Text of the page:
Funky Poetic Bootlegs is the debut project by Richard Cole on the Amari Communications label. Mostly recorded on 4 track between 1987-2009 with overdubs and mixing done in Audacity during 2022-2023, Funky Poetic Bootlegs is an avant-garde take on the funk with weird noises, backward sounds and plenty of bass. Funky Poetic Bootlegs is currently in the mastering stages and will be released this summer. Two singles, We Funk (2 the Last Band) and Save Yourself are available on many streaming services. Richard discusses the journey to finally get Funky Poetic Bootlegs released. 



Q: How and when did your involvement with 4-Track Cassettes begin?


A: It started with my old band, Chaotic Beat around '88. My band mate and songwriting partner, Walter (Johnson) and I  bought a Yamaha MTX 4 track. We demoed a lot of songs with that machine. I continued using it long after the band until '99. I’m actually digitally archiving that stuff now. Not sure what we’ll do with it. 


Q: Had you thought about releasing the music at the time?


A: At the time it was unheard of to release music from the 4-track. It was mostly a songwriting tool for demos. We talked about releasing some of the songs on that medium, but sort of laughed it off. Many years later I heard about Cody ChestnuTT releasing his first album using 4-track cassette. 


Q: Was there an underground scene in St. Louis?


A: No. In the 80’s there were quite a few R&B/funk bands. One of which became DaKrash and was produced by Jesse Johnson. The Chaotic Beat were underground because we were really going out of our way not to sound like what was going on at the time. Plus we were more interested in recording than the stage. We did very little performance wise. It hurt us in a lot of ways, but we really developed our own sound. It's really helped me in what I do now.


Q: How did being unknown over the years help turn you into the music artist you are today?


A: It gave me the opportunity to study a lot about what works in all of the music scenes. It helped me to see that it's ok to be myself.


Q: What excites you to create music then and now?


A: I've always been moved by funk. I'm influenced by a lot of things, but I like funk. I won't deviate much from that.


Q: Were you ever involved in hip hop?


A: I've dabbled in all of its incarnations. There's a little bit on Funky Poetic Bootlegs. The track “Get 2 Know Ya”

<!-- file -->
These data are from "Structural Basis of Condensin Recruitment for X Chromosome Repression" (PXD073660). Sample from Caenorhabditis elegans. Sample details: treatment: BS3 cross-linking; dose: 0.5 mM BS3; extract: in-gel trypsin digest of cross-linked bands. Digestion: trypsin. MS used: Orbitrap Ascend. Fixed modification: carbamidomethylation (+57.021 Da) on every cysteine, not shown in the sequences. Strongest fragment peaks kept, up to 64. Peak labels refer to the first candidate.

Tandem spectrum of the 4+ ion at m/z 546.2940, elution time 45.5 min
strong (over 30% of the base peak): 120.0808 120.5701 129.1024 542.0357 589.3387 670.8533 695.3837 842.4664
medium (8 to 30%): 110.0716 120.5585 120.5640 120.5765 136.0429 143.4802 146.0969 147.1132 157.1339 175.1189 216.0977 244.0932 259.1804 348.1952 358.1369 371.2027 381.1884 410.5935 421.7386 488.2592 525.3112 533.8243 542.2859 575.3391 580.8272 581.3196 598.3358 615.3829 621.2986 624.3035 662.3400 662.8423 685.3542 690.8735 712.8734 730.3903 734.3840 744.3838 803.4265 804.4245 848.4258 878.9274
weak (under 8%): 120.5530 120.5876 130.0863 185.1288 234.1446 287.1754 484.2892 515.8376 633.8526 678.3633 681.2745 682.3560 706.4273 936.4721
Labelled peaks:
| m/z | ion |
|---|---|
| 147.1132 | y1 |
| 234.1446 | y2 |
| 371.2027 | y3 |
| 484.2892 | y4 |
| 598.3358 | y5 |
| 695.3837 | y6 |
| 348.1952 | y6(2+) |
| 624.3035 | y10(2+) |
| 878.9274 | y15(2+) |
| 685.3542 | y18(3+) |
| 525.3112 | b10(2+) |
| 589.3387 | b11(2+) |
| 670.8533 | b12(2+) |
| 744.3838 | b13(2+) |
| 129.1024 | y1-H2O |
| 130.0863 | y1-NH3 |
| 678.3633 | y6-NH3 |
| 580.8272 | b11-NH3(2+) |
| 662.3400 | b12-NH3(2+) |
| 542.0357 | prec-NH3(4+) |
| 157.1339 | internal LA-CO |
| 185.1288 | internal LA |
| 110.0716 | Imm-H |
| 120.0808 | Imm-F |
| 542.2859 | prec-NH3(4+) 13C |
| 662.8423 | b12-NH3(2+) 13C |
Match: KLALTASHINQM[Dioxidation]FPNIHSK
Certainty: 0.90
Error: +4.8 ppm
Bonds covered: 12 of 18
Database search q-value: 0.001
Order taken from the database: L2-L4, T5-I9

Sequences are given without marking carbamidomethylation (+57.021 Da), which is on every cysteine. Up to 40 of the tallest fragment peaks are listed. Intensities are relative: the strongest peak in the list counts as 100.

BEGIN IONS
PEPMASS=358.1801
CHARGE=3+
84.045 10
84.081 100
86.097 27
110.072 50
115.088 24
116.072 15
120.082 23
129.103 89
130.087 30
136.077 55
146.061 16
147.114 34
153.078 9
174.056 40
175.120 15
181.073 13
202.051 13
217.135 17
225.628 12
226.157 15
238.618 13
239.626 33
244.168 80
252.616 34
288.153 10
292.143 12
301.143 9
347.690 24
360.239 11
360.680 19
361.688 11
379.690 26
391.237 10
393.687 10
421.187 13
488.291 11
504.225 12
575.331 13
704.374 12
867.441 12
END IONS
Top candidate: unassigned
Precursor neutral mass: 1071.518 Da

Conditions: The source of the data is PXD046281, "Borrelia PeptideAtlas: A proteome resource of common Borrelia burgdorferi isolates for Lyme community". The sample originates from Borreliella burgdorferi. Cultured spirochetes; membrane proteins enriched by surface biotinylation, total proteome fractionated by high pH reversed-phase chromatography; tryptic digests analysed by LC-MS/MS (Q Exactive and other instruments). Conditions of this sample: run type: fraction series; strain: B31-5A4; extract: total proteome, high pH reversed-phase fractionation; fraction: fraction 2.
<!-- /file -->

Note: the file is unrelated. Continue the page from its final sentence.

Q: Talk about some of the other tracks on Funky Poetic Bootlegs. 


A: There's the singles We Funk (2 the Last Band)  and  'Save Yourself'. A couple of instrumentals 'Piscean Aquarium' and ‘Another Moment’ which is from the Chaotic Beat days. From about 1991. It’s inspired by Art of Noise ‘Moments in Love’. 


Q: What are your favorite tracks on the album?


A: 'Save Yourself', 'Rise', 'Experience in Love' just because it’s pure songwriting in that they have a beginning, middle and end. They're very complete songs for me.  'Rise' and 'Experience in Love' were the last songs written for the album. They both have a very spiritual meaning to me. 


Q: What was the motivation behind Funky Poetic Bootlegs this way as opposed to a state of the art studio recording? 


A: I just wanted a lo-fi feel to the tracks. I loved that hiss from the tapes from Prince bootlegs and The Beatles bootlegs from the Get Back sessions. Plus a lot of East Coast Hip Hop in the 90's pre-Biggie was recorded for that sort back pack/headphone experience. 


Q: How did you come up with the title?


A: I wanted a title that was cool sounding. Probably the main influence was Carolyn Fok/Cyrnai's 'Charred Blossoms' cassette.



Q: What do you miss from the old days and how does that compare to what you are doing now?


A: I'm finding I miss New Jack Swing (laughs). I have to find a way to be in on it should someone decide to bring it back. Plus with the return of vinyl, I’m enjoying a lot of what I loved about the 70’s and early 80’s. Lot of good feeling and memories from those days. 


Q: What impact has the internet had on you?


A: Huge. It started with MySpace for me. Then my own website and You Tube. Streaming is great. I love it for the exposure. I know it’s hard for an independent artist to get the streams and the revenue. I wish we had this in the 80’s. I love it and thankful it exists.


Q: Can you give us your take on what’s wrong or right with today’s current music industry / non-industry?


A: There's a lot that's been said that's wrong with the industry today. I think it’s harder to get deals now unless you get the million views on YouTube. 


Q: What do you have planned for the future?


A: I'm taking a break before starting the next album. I’m trying to finish creating a couple of comic books, but I’m taking a break before I start writing the next one. I want to do a proper album. It will be more state of the art recording wise than Funky Poetic.